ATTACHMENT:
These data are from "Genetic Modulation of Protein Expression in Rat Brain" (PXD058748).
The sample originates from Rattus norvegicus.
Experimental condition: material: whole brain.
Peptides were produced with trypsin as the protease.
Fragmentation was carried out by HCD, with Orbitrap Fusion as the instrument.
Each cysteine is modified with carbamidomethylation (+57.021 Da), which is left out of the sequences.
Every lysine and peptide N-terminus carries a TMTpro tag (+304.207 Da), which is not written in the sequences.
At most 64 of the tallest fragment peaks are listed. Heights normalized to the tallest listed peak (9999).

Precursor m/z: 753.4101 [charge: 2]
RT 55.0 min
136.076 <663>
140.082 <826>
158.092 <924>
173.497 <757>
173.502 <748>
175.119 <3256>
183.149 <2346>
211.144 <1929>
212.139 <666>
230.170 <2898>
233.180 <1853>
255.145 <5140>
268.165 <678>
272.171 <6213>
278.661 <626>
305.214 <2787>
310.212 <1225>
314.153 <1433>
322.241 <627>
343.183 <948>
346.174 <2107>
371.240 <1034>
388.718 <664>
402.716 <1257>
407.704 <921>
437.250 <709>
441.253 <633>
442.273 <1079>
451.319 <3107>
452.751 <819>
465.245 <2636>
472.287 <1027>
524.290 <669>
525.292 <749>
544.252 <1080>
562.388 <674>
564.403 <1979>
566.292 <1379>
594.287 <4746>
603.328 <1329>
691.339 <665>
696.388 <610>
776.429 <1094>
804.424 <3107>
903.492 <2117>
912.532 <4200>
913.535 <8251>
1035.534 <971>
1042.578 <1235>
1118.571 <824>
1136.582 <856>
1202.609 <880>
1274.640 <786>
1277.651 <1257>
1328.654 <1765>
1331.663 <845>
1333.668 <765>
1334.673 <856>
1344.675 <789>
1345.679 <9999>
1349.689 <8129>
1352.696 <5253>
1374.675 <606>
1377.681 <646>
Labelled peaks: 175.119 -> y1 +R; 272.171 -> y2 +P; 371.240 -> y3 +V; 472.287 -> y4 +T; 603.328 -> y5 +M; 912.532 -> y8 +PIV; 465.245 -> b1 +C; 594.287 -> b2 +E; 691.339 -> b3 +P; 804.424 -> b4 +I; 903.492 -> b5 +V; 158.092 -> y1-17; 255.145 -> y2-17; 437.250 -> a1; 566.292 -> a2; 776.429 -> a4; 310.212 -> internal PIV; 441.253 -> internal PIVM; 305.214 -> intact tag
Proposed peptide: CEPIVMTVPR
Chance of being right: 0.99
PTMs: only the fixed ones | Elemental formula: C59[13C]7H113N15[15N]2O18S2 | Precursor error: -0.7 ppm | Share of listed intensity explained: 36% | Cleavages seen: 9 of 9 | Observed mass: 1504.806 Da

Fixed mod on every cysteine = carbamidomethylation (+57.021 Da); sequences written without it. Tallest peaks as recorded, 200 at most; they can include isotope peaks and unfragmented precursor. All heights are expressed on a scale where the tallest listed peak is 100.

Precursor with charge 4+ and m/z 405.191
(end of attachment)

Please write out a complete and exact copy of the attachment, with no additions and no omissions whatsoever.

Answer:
These data are from "Genetic Modulation of Protein Expression in Rat Brain" (PXD058748).
The sample originates from Rattus norvegicus.
Experimental condition: material: whole brain.
Peptides were produced with trypsin as the protease.
Fragmentation was carried out by HCD, with Orbitrap Fusion as the instrument.
Each cysteine is modified with carbamidomethylation (+57.021 Da), which is left out of the sequences.
Every lysine and peptide N-terminus carries a TMTpro tag (+304.207 Da), which is not written in the sequences.
At most 64 of the tallest fragment peaks are listed. Heights normalized to the tallest listed peak (9999).

Precursor m/z: 753.4101 [charge: 2]
RT 55.0 min
136.076 <663>
140.082 <826>
158.092 <924>
173.497 <757>
173.502 <748>
175.119 <3256>
183.149 <2346>
211.144 <1929>
212.139 <666>
230.170 <2898>
233.180 <1853>
255.145 <5140>
268.165 <678>
272.171 <6213>
278.661 <626>
305.214 <2787>
310.212 <1225>
314.153 <1433>
322.241 <627>
343.183 <948>
346.174 <2107>
371.240 <1034>
388.718 <664>
402.716 <1257>
407.704 <921>
437.250 <709>
441.253 <633>
442.273 <1079>
451.319 <3107>
452.751 <819>
465.245 <2636>
472.287 <1027>
524.290 <669>
525.292 <749>
544.252 <1080>
562.388 <674>
564.403 <1979>
566.292 <1379>
594.287 <4746>
603.328 <1329>
691.339 <665>
696.388 <610>
776.429 <1094>
804.424 <3107>
903.492 <2117>
912.532 <4200>
913.535 <8251>
1035.534 <971>
1042.578 <1235>
1118.571 <824>
1136.582 <856>
1202.609 <880>
1274.640 <786>
1277.651 <1257>
1328.654 <1765>
1331.663 <845>
1333.668 <765>
1334.673 <856>
1344.675 <789>
1345.679 <9999>
1349.689 <8129>
1352.696 <5253>
1374.675 <606>
1377.681 <646>
Labelled peaks: 175.119 -> y1 +R; 272.171 -> y2 +P; 371.240 -> y3 +V; 472.287 -> y4 +T; 603.328 -> y5 +M; 912.532 -> y8 +PIV; 465.245 -> b1 +C; 594.287 -> b2 +E; 691.339 -> b3 +P; 804.424 -> b4 +I; 903.492 -> b5 +V; 158.092 -> y1-17; 255.145 -> y2-17; 437.250 -> a1; 566.292 -> a2; 776.429 -> a4; 310.212 -> internal PIV; 441.253 -> internal PIVM; 305.214 -> intact tag
Proposed peptide: CEPIVMTVPR
Chance of being right: 0.99
PTMs: only the fixed ones | Elemental formula: C59[13C]7H113N15[15N]2O18S2 | Precursor error: -0.7 ppm | Share of listed intensity explained: 36% | Cleavages seen: 9 of 9 | Observed mass: 1504.806 Da

Fixed mod on every cysteine = carbamidomethylation (+57.021 Da); sequences written without it. Tallest peaks as recorded, 200 at most; they can include isotope peaks and unfragmented precursor. All heights are expressed on a scale where the tallest listed peak is 100.

Precursor with charge 4+ and m/z 405.191